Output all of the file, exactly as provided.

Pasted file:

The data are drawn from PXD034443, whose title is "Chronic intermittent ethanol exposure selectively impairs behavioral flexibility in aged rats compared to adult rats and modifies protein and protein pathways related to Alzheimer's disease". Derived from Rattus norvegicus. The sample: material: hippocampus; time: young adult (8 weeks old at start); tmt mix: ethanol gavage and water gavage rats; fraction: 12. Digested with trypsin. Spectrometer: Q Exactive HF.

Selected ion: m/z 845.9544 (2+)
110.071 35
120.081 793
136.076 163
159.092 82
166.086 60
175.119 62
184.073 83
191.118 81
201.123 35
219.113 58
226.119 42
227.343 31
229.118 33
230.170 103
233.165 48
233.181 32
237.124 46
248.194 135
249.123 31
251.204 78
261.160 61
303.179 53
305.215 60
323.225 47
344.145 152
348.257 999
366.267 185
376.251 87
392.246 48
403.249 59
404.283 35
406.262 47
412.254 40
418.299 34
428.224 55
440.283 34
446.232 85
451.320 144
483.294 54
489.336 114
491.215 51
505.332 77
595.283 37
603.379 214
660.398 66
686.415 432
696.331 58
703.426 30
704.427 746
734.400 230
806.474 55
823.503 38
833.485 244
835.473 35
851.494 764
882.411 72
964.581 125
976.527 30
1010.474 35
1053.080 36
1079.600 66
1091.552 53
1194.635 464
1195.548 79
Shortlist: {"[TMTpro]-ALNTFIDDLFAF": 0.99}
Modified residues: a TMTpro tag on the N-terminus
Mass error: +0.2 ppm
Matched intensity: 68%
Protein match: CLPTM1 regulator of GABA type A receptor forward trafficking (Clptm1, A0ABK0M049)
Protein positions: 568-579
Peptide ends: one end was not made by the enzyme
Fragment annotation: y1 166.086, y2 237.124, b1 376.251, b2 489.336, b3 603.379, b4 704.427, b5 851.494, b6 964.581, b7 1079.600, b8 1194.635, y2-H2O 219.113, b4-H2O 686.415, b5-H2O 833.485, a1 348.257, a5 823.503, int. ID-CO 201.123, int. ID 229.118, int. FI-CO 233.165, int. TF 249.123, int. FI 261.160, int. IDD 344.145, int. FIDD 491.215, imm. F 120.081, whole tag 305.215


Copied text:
The data are drawn from PXD034443, whose title is "Chronic intermittent ethanol exposure selectively impairs behavioral flexibility in aged rats compared to adult rats and modifies protein and protein pathways related to Alzheimer's disease". Derived from Rattus norvegicus. The sample: material: hippocampus; time: young adult (8 weeks old at start); tmt mix: ethanol gavage and water gavage rats; fraction: 12. Digested with trypsin. Spectrometer: Q Exactive HF.

Selected ion: m/z 845.9544 (2+)
110.071 35
120.081 793
136.076 163
159.092 82
166.086 60
175.119 62
184.073 83
191.118 81
201.123 35
219.113 58
226.119 42
227.343 31
229.118 33
230.170 103
233.165 48
233.181 32
237.124 46
248.194 135
249.123 31
251.204 78
261.160 61
303.179 53
305.215 60
323.225 47
344.145 152
348.257 999
366.267 185
376.251 87
392.246 48
403.249 59
404.283 35
406.262 47
412.254 40
418.299 34
428.224 55
440.283 34
446.232 85
451.320 144
483.294 54
489.336 114
491.215 51
505.332 77
595.283 37
603.379 214
660.398 66
686.415 432
696.331 58
703.426 30
704.427 746
734.400 230
806.474 55
823.503 38
833.485 244
835.473 35
851.494 764
882.411 72
964.581 125
976.527 30
1010.474 35
1053.080 36
1079.600 66
1091.552 53
1194.635 464
1195.548 79
Shortlist: {"[TMTpro]-ALNTFIDDLFAF": 0.99}
Modified residues: a TMTpro tag on the N-terminus
Mass error: +0.2 ppm
Matched intensity: 68%
Protein match: CLPTM1 regulator of GABA type A receptor forward trafficking (Clptm1, A0ABK0M049)
Protein positions: 568-579
Peptide ends: one end was not made by the enzyme
Fragment annotation: y1 166.086, y2 237.124, b1 376.251, b2 489.336, b3 603.379, b4 704.427, b5 851.494, b6 964.581, b7 1079.600, b8 1194.635, y2-H2O 219.113, b4-H2O 686.415, b5-H2O 833.485, a1 348.257, a5 823.503, int. ID-CO 201.123, int. ID 229.118, int. FI-CO 233.165, int. TF 249.123, int. FI 261.160, int. IDD 344.145, int. FIDD 491.215, imm. F 120.081, whole tag 305.215